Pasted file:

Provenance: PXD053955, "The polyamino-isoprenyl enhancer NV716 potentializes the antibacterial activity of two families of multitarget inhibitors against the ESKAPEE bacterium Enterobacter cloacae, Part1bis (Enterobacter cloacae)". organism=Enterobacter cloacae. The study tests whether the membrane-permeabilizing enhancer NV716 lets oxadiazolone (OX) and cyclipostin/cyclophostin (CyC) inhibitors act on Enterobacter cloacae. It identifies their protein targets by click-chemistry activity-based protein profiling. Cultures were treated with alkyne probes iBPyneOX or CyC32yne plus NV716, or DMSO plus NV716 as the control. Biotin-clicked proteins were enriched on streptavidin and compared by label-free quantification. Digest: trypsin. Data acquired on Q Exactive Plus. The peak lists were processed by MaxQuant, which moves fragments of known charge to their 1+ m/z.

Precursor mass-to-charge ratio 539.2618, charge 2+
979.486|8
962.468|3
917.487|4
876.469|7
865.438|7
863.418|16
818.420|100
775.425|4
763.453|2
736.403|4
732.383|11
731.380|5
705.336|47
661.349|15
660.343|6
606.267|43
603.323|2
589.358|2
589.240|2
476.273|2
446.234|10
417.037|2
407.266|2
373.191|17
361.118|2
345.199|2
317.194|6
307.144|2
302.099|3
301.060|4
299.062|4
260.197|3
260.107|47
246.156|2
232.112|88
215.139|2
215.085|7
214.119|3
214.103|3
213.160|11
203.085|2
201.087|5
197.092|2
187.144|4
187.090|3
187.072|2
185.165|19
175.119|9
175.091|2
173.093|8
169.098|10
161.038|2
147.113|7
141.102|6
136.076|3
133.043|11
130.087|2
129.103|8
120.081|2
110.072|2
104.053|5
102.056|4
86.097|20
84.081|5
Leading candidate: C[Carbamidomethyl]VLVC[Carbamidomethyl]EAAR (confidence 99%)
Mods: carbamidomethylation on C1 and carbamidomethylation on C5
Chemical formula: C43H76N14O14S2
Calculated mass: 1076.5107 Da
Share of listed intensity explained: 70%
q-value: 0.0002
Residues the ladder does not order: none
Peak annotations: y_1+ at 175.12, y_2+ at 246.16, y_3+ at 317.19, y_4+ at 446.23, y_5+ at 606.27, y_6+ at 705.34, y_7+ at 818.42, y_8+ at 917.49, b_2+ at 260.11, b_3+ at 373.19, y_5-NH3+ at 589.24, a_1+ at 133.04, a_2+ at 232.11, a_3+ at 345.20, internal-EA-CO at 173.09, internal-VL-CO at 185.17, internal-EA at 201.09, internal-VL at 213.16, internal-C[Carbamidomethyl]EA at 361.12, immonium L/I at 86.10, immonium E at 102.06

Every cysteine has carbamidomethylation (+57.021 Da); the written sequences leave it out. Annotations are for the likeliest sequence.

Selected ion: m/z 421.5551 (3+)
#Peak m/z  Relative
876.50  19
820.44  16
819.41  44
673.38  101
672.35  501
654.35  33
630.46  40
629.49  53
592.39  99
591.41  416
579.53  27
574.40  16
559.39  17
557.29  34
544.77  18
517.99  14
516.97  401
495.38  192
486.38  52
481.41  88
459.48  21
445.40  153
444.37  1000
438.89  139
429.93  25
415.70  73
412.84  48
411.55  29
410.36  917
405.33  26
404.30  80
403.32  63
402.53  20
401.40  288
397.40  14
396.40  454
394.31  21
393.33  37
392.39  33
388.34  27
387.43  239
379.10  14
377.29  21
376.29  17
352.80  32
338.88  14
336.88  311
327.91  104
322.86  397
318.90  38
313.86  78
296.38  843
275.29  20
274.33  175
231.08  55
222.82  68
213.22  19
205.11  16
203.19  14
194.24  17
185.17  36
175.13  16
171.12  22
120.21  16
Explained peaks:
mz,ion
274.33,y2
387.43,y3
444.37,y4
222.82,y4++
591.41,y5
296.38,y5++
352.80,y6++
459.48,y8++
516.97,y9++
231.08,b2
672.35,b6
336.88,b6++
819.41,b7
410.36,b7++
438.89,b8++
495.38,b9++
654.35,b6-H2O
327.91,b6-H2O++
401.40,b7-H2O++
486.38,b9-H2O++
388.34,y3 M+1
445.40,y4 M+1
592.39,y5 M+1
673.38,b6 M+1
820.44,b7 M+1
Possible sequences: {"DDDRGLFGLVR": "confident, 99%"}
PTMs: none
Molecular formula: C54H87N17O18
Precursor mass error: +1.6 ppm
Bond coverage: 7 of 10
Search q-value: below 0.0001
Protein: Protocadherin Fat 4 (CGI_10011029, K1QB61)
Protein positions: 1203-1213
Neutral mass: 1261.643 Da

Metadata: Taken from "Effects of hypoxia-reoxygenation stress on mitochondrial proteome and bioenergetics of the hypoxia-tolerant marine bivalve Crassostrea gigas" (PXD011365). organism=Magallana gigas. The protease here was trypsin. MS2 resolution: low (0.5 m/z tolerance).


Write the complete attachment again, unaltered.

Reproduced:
Provenance: PXD053955, "The polyamino-isoprenyl enhancer NV716 potentializes the antibacterial activity of two families of multitarget inhibitors against the ESKAPEE bacterium Enterobacter cloacae, Part1bis (Enterobacter cloacae)". organism=Enterobacter cloacae. The study tests whether the membrane-permeabilizing enhancer NV716 lets oxadiazolone (OX) and cyclipostin/cyclophostin (CyC) inhibitors act on Enterobacter cloacae. It identifies their protein targets by click-chemistry activity-based protein profiling. Cultures were treated with alkyne probes iBPyneOX or CyC32yne plus NV716, or DMSO plus NV716 as the control. Biotin-clicked proteins were enriched on streptavidin and compared by label-free quantification. Digest: trypsin. Data acquired on Q Exactive Plus. The peak lists were processed by MaxQuant, which moves fragments of known charge to their 1+ m/z.

Precursor mass-to-charge ratio 539.2618, charge 2+
979.486|8
962.468|3
917.487|4
876.469|7
865.438|7
863.418|16
818.420|100
775.425|4
763.453|2
736.403|4
732.383|11
731.380|5
705.336|47
661.349|15
660.343|6
606.267|43
603.323|2
589.358|2
589.240|2
476.273|2
446.234|10
417.037|2
407.266|2
373.191|17
361.118|2
345.199|2
317.194|6
307.144|2
302.099|3
301.060|4
299.062|4
260.197|3
260.107|47
246.156|2
232.112|88
215.139|2
215.085|7
214.119|3
214.103|3
213.160|11
203.085|2
201.087|5
197.092|2
187.144|4
187.090|3
187.072|2
185.165|19
175.119|9
175.091|2
173.093|8
169.098|10
161.038|2
147.113|7
141.102|6
136.076|3
133.043|11
130.087|2
129.103|8
120.081|2
110.072|2
104.053|5
102.056|4
86.097|20
84.081|5
Leading candidate: C[Carbamidomethyl]VLVC[Carbamidomethyl]EAAR (confidence 99%)
Mods: carbamidomethylation on C1 and carbamidomethylation on C5
Chemical formula: C43H76N14O14S2
Calculated mass: 1076.5107 Da
Share of listed intensity explained: 70%
q-value: 0.0002
Residues the ladder does not order: none
Peak annotations: y_1+ at 175.12, y_2+ at 246.16, y_3+ at 317.19, y_4+ at 446.23, y_5+ at 606.27, y_6+ at 705.34, y_7+ at 818.42, y_8+ at 917.49, b_2+ at 260.11, b_3+ at 373.19, y_5-NH3+ at 589.24, a_1+ at 133.04, a_2+ at 232.11, a_3+ at 345.20, internal-EA-CO at 173.09, internal-VL-CO at 185.17, internal-EA at 201.09, internal-VL at 213.16, internal-C[Carbamidomethyl]EA at 361.12, immonium L/I at 86.10, immonium E at 102.06

Every cysteine has carbamidomethylation (+57.021 Da); the written sequences leave it out. Annotations are for the likeliest sequence.

Selected ion: m/z 421.5551 (3+)
#Peak m/z  Relative
876.50  19
820.44  16
819.41  44
673.38  101
672.35  501
654.35  33
630.46  40
629.49  53
592.39  99
591.41  416
579.53  27
574.40  16
559.39  17
557.29  34
544.77  18
517.99  14
516.97  401
495.38  192
486.38  52
481.41  88
459.48  21
445.40  153
444.37  1000
438.89  139
429.93  25
415.70  73
412.84  48
411.55  29
410.36  917
405.33  26
404.30  80
403.32  63
402.53  20
401.40  288
397.40  14
396.40  454
394.31  21
393.33  37
392.39  33
388.34  27
387.43  239
379.10  14
377.29  21
376.29  17
352.80  32
338.88  14
336.88  311
327.91  104
322.86  397
318.90  38
313.86  78
296.38  843
275.29  20
274.33  175
231.08  55
222.82  68
213.22  19
205.11  16
203.19  14
194.24  17
185.17  36
175.13  16
171.12  22
120.21  16
Explained peaks:
mz,ion
274.33,y2
387.43,y3
444.37,y4
222.82,y4++
591.41,y5
296.38,y5++
352.80,y6++
459.48,y8++
516.97,y9++
231.08,b2
672.35,b6
336.88,b6++
819.41,b7
410.36,b7++
438.89,b8++
495.38,b9++
654.35,b6-H2O
327.91,b6-H2O++
401.40,b7-H2O++
486.38,b9-H2O++
388.34,y3 M+1
445.40,y4 M+1
592.39,y5 M+1
673.38,b6 M+1
820.44,b7 M+1
Possible sequences: {"DDDRGLFGLVR": "confident, 99%"}
PTMs: none
Molecular formula: C54H87N17O18
Precursor mass error: +1.6 ppm
Bond coverage: 7 of 10
Search q-value: below 0.0001
Protein: Protocadherin Fat 4 (CGI_10011029, K1QB61)
Protein positions: 1203-1213
Neutral mass: 1261.643 Da

Metadata: Taken from "Effects of hypoxia-reoxygenation stress on mitochondrial proteome and bioenergetics of the hypoxia-tolerant marine bivalve Crassostrea gigas" (PXD011365). organism=Magallana gigas. The protease here was trypsin. MS2 resolution: low (0.5 m/z tolerance).